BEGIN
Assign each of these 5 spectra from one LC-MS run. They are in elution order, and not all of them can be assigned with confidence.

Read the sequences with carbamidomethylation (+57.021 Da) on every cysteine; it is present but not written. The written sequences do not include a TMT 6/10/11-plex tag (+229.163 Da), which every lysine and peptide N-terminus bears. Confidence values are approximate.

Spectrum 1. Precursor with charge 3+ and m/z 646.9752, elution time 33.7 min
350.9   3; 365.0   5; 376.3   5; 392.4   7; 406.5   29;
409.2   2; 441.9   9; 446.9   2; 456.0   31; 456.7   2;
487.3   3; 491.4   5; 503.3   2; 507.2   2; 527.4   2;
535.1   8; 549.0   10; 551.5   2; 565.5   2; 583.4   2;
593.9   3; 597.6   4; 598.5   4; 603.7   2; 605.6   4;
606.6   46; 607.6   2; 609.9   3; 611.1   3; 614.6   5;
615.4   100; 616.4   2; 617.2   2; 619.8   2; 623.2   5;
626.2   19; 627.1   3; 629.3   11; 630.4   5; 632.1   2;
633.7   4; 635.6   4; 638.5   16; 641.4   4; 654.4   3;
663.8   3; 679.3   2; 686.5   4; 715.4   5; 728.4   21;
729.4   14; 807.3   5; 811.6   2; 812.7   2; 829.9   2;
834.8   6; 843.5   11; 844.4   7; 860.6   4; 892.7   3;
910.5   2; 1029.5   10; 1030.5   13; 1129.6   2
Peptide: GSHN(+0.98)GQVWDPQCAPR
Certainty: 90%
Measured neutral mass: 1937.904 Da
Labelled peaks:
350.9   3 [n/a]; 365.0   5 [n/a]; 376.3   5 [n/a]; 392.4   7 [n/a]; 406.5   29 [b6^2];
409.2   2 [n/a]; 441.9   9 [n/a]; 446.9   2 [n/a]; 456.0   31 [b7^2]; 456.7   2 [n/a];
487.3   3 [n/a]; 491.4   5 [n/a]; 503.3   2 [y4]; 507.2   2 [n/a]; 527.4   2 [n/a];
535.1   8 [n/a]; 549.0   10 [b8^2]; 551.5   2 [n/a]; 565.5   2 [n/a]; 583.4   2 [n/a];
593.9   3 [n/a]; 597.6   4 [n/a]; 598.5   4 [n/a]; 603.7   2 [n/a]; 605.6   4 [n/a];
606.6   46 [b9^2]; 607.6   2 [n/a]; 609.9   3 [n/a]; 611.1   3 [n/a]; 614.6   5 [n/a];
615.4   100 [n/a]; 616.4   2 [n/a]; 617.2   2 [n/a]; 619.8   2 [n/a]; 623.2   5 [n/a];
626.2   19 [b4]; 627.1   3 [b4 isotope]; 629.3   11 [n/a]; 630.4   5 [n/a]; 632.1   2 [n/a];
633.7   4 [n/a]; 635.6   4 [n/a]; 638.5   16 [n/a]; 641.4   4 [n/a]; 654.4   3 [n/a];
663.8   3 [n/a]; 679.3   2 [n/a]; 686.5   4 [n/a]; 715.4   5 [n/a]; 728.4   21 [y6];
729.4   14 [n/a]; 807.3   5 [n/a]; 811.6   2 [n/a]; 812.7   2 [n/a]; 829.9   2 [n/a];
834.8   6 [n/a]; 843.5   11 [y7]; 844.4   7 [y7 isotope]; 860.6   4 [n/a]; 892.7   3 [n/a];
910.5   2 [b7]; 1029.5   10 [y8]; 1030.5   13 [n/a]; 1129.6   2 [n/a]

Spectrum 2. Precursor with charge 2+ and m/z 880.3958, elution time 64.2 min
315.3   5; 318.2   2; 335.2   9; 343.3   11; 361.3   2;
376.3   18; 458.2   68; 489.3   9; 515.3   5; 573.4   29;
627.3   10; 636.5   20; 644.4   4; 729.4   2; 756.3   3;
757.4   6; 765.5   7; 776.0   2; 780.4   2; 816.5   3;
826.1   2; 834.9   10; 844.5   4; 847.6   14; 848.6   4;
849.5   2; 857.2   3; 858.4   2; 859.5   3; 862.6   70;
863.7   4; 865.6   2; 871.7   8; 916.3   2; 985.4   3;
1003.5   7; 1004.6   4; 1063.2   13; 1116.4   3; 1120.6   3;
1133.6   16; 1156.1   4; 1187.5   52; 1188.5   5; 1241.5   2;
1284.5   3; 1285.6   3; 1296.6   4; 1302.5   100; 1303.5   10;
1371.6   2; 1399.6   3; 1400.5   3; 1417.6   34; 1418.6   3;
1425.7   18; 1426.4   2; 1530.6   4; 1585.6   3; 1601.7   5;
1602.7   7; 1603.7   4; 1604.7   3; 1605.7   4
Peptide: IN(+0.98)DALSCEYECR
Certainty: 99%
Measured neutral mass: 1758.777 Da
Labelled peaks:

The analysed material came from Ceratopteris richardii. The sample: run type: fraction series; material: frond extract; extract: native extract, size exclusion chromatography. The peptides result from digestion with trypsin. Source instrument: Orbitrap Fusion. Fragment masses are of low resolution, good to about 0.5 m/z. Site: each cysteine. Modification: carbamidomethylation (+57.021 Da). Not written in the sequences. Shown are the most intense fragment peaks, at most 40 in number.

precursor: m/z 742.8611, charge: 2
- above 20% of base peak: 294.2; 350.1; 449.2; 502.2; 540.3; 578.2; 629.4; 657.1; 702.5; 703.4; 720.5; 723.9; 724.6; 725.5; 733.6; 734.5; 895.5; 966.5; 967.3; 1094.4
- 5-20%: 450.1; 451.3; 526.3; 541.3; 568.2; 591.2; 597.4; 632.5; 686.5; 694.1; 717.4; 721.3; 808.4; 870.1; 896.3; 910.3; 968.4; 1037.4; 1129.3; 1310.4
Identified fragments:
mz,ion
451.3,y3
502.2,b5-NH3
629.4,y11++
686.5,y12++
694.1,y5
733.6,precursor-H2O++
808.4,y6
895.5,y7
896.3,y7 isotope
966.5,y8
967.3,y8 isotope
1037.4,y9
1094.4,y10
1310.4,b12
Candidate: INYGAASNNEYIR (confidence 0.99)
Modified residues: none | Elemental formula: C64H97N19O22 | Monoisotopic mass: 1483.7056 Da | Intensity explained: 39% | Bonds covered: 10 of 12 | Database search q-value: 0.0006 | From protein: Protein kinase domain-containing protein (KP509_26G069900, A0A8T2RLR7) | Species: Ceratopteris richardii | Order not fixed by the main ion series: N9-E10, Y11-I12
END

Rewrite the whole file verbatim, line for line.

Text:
Assign each of these 5 spectra from one LC-MS run. They are in elution order, and not all of them can be assigned with confidence.

Read the sequences with carbamidomethylation (+57.021 Da) on every cysteine; it is present but not written. The written sequences do not include a TMT 6/10/11-plex tag (+229.163 Da), which every lysine and peptide N-terminus bears. Confidence values are approximate.

Spectrum 1. Precursor with charge 3+ and m/z 646.9752, elution time 33.7 min
350.9   3; 365.0   5; 376.3   5; 392.4   7; 406.5   29;
409.2   2; 441.9   9; 446.9   2; 456.0   31; 456.7   2;
487.3   3; 491.4   5; 503.3   2; 507.2   2; 527.4   2;
535.1   8; 549.0   10; 551.5   2; 565.5   2; 583.4   2;
593.9   3; 597.6   4; 598.5   4; 603.7   2; 605.6   4;
606.6   46; 607.6   2; 609.9   3; 611.1   3; 614.6   5;
615.4   100; 616.4   2; 617.2   2; 619.8   2; 623.2   5;
626.2   19; 627.1   3; 629.3   11; 630.4   5; 632.1   2;
633.7   4; 635.6   4; 638.5   16; 641.4   4; 654.4   3;
663.8   3; 679.3   2; 686.5   4; 715.4   5; 728.4   21;
729.4   14; 807.3   5; 811.6   2; 812.7   2; 829.9   2;
834.8   6; 843.5   11; 844.4   7; 860.6   4; 892.7   3;
910.5   2; 1029.5   10; 1030.5   13; 1129.6   2
Peptide: GSHN(+0.98)GQVWDPQCAPR
Certainty: 90%
Measured neutral mass: 1937.904 Da
Labelled peaks:
350.9   3 [n/a]; 365.0   5 [n/a]; 376.3   5 [n/a]; 392.4   7 [n/a]; 406.5   29 [b6^2];
409.2   2 [n/a]; 441.9   9 [n/a]; 446.9   2 [n/a]; 456.0   31 [b7^2]; 456.7   2 [n/a];
487.3   3 [n/a]; 491.4   5 [n/a]; 503.3   2 [y4]; 507.2   2 [n/a]; 527.4   2 [n/a];
535.1   8 [n/a]; 549.0   10 [b8^2]; 551.5   2 [n/a]; 565.5   2 [n/a]; 583.4   2 [n/a];
593.9   3 [n/a]; 597.6   4 [n/a]; 598.5   4 [n/a]; 603.7   2 [n/a]; 605.6   4 [n/a];
606.6   46 [b9^2]; 607.6   2 [n/a]; 609.9   3 [n/a]; 611.1   3 [n/a]; 614.6   5 [n/a];
615.4   100 [n/a]; 616.4   2 [n/a]; 617.2   2 [n/a]; 619.8   2 [n/a]; 623.2   5 [n/a];
626.2   19 [b4]; 627.1   3 [b4 isotope]; 629.3   11 [n/a]; 630.4   5 [n/a]; 632.1   2 [n/a];
633.7   4 [n/a]; 635.6   4 [n/a]; 638.5   16 [n/a]; 641.4   4 [n/a]; 654.4   3 [n/a];
663.8   3 [n/a]; 679.3   2 [n/a]; 686.5   4 [n/a]; 715.4   5 [n/a]; 728.4   21 [y6];
729.4   14 [n/a]; 807.3   5 [n/a]; 811.6   2 [n/a]; 812.7   2 [n/a]; 829.9   2 [n/a];
834.8   6 [n/a]; 843.5   11 [y7]; 844.4   7 [y7 isotope]; 860.6   4 [n/a]; 892.7   3 [n/a];
910.5   2 [b7]; 1029.5   10 [y8]; 1030.5   13 [n/a]; 1129.6   2 [n/a]

Spectrum 2. Precursor with charge 2+ and m/z 880.3958, elution time 64.2 min
315.3   5; 318.2   2; 335.2   9; 343.3   11; 361.3   2;
376.3   18; 458.2   68; 489.3   9; 515.3   5; 573.4   29;
627.3   10; 636.5   20; 644.4   4; 729.4   2; 756.3   3;
757.4   6; 765.5   7; 776.0   2; 780.4   2; 816.5   3;
826.1   2; 834.9   10; 844.5   4; 847.6   14; 848.6   4;
849.5   2; 857.2   3; 858.4   2; 859.5   3; 862.6   70;
863.7   4; 865.6   2; 871.7   8; 916.3   2; 985.4   3;
1003.5   7; 1004.6   4; 1063.2   13; 1116.4   3; 1120.6   3;
1133.6   16; 1156.1   4; 1187.5   52; 1188.5   5; 1241.5   2;
1284.5   3; 1285.6   3; 1296.6   4; 1302.5   100; 1303.5   10;
1371.6   2; 1399.6   3; 1400.5   3; 1417.6   34; 1418.6   3;
1425.7   18; 1426.4   2; 1530.6   4; 1585.6   3; 1601.7   5;
1602.7   7; 1603.7   4; 1604.7   3; 1605.7   4
Peptide: IN(+0.98)DALSCEYECR
Certainty: 99%
Measured neutral mass: 1758.777 Da
Labelled peaks:

The analysed material came from Ceratopteris richardii. The sample: run type: fraction series; material: frond extract; extract: native extract, size exclusion chromatography. The peptides result from digestion with trypsin. Source instrument: Orbitrap Fusion. Fragment masses are of low resolution, good to about 0.5 m/z. Site: each cysteine. Modification: carbamidomethylation (+57.021 Da). Not written in the sequences. Shown are the most intense fragment peaks, at most 40 in number.

precursor: m/z 742.8611, charge: 2
- above 20% of base peak: 294.2; 350.1; 449.2; 502.2; 540.3; 578.2; 629.4; 657.1; 702.5; 703.4; 720.5; 723.9; 724.6; 725.5; 733.6; 734.5; 895.5; 966.5; 967.3; 1094.4
- 5-20%: 450.1; 451.3; 526.3; 541.3; 568.2; 591.2; 597.4; 632.5; 686.5; 694.1; 717.4; 721.3; 808.4; 870.1; 896.3; 910.3; 968.4; 1037.4; 1129.3; 1310.4
Identified fragments:
mz,ion
451.3,y3
502.2,b5-NH3
629.4,y11++
686.5,y12++
694.1,y5
733.6,precursor-H2O++
808.4,y6
895.5,y7
896.3,y7 isotope
966.5,y8
967.3,y8 isotope
1037.4,y9
1094.4,y10
1310.4,b12
Candidate: INYGAASNNEYIR (confidence 0.99)
Modified residues: none | Elemental formula: C64H97N19O22 | Monoisotopic mass: 1483.7056 Da | Intensity explained: 39% | Bonds covered: 10 of 12 | Database search q-value: 0.0006 | From protein: Protein kinase domain-containing protein (KP509_26G069900, A0A8T2RLR7) | Species: Ceratopteris richardii | Order not fixed by the main ion series: N9-E10, Y11-I12